A multidisciplinary group of staff of all grades had participated
in a “value-stream mapping” exercise, which identified all the steps involved from the decision to discharge a patient to the time when the patient left the hospital. All the processes were timed, and the waiting times between processes were also noted, she said.
The key changes were the introduction of an online prescription tracking system that is accessible to all ward staff and “single-flow dispensing” where one technician both dispenses and labels items on a prescription. Portering services were enhanced, and the weekly results (prescription turnround times) are displayed in the dispensary. Other important results of this project have been a fall in dispensing error rate, and
an increase in staff morale. “Previous studies involved endless form-filling, but in this study we were able to test and implement modifications and demonstrate improvements quickly,” said Ms Richardson.
Alia Gilani (health inequalities pharmacist, Glasgow) received the Sanofi Aventis Diabetes Award for her work in establishing the minority ethnic long-term medication service (MELTS). MELTS is an open-access service, but patients are also referred by healthcare professionals. Two of the driving factors for this initial medication review project were the high level of diabetes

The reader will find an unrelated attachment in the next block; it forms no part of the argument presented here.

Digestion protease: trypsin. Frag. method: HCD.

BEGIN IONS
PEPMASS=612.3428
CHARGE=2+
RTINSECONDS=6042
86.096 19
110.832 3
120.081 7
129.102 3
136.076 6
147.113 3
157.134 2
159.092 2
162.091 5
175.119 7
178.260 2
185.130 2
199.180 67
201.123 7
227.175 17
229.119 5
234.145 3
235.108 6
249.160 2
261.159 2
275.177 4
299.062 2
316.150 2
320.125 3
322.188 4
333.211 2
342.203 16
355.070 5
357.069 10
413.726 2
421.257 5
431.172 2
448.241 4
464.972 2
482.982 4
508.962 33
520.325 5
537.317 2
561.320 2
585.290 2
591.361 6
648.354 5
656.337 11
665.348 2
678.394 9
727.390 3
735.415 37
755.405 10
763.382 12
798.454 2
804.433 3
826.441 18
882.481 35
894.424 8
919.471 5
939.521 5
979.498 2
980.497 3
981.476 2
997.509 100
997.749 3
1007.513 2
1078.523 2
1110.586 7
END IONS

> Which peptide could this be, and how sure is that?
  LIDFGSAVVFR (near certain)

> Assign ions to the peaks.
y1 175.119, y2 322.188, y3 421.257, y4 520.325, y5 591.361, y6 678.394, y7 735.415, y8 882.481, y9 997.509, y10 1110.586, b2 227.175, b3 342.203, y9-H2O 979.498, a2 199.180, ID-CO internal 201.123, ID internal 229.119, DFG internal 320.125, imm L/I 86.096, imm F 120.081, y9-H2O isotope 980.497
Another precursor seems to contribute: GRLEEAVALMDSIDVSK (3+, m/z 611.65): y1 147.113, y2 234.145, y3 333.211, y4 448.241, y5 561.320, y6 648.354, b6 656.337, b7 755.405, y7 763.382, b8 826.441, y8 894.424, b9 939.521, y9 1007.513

in the South Asian population in the UK and the fact that South Asians are often described as being a “hard to reach” group, explained Ms Gilani. Key elements of the project were making contact with diabetic patients using an Urdu-speaking pharmacist and holding clinics in community venues (such as a mosque or voluntary centre) and in a community pharmacy.
Over a six-year period, 1,128 patients have received medication reviews. The results show that more medicines have been prescribed and more blood monitoring has been undertaken. Other conditions such as hypertension have been detected, and patients have been referred to other services for further investigations such as retinal screening or bone scans for osteoporosis. Review of a sample of 90 patients’ records showed that the pharmacy outreach service had made a total